Pursuant to 42 U.S.C. § 405(g), the court may review the Commissioner's denial of benefits. However, this review is limited to considering whether the Commissioner's findings "are supported by substantial evidence and were reached through application of the correct legal standard." Craig v. Chater , 76 F.3d 585, 589 (4th Cir. 1996); see also 42 U.S.C. § 405(g); Coffman v. Bowen , 829 F.2d 514, 517 (4th Cir. 1987). Thus, the court may review only whether the Commissioner's decision is supported by substantial evidence and whether the correct law was applied. See Myers v. Califano , 611 F.2d 980, 982 (4th Cir. 1980). "Substantial evidence" means "such relevant evidence as a reasonable mind might accept as adequate to support a conclusion; it consists of more than a mere scintilla of evidence but may be somewhat less than a preponderance." Craig , 76 F.3d at 589. In reviewing the evidence, the court may not "undertake to re-weigh conflicting evidence, make credibility determinations, or substitute [its] judgment for that of the [Commissioner]." Id . Accordingly, even if the court disagrees with the Commissioner's decision, the court must uphold it if it is supported by substantial evidence. Blalock , 483 F.2d at 775.
Jenkins raises the following issues for this judicial review:
I. The Plaintiff's application for benefits should be remanded for administrative consideration of new opinion evidence which was submitted to the Appeals Council[.]
II. Jenkins has an additional severe impairment of attention deficit disorder with hyperactivity that was not properly considered by the ALJ[.]
(Pl.'s Br., ECF No. 18.)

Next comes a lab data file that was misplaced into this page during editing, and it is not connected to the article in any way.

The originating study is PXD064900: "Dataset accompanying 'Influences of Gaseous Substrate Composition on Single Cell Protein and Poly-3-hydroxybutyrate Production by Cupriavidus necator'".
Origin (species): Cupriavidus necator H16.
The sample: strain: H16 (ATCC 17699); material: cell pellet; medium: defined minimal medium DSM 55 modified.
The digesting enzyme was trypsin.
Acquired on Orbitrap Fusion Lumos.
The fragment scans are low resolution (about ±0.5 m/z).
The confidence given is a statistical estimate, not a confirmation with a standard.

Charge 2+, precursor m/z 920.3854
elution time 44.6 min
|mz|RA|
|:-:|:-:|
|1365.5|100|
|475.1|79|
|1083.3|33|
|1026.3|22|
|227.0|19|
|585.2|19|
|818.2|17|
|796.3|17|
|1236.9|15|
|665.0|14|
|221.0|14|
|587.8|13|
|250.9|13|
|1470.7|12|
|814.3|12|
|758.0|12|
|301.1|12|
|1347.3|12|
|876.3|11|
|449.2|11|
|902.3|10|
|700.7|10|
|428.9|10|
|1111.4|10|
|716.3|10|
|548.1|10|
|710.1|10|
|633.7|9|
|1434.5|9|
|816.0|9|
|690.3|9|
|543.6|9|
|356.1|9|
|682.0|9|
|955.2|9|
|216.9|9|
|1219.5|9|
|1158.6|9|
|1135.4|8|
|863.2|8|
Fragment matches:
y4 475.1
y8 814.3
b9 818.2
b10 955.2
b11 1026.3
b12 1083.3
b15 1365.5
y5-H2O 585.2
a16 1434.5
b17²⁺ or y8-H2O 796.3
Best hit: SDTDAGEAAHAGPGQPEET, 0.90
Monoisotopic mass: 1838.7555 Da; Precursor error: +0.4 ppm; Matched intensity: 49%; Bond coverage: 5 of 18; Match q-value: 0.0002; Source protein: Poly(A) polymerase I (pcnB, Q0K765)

As explained by Jenkins in his brief, his first issue stems from the fact that after the ALJ's decision, Jenkins submitted new opinion evidence to the Appeals Council consisting of an Eligibility Determination Letter from the South Carolina Department of Disabilities and Special Needs ("DDSN") Consumer Assessment Team dated April 18, 2013. The letter indicates that Jenkins was referred for re-evaluation of eligibility for DDSN services. It further states that
[p]er file information, he and his family have an extensive history of DSS involvement as well as his mother receiving DDSN services. He has a long standing behavioral presentation of ADHD, self-injurious, and aggressive behavior. He reportedly had developmental issues and... attended special education classes with poor academic performance. He also needed more supervision and he functioned at a lower level than his peers. Psychological testing in Oct. 2012 revealed a VABS-II Composite of 33. In April 2013, [Jenkins] produced a valid test protocol on the WAIS-IV and he obtained a FSIQ of 55. Therefore, given his test scores and overall functioning, he is eligible for services under the Intellectual Disability/Mental Retardation category.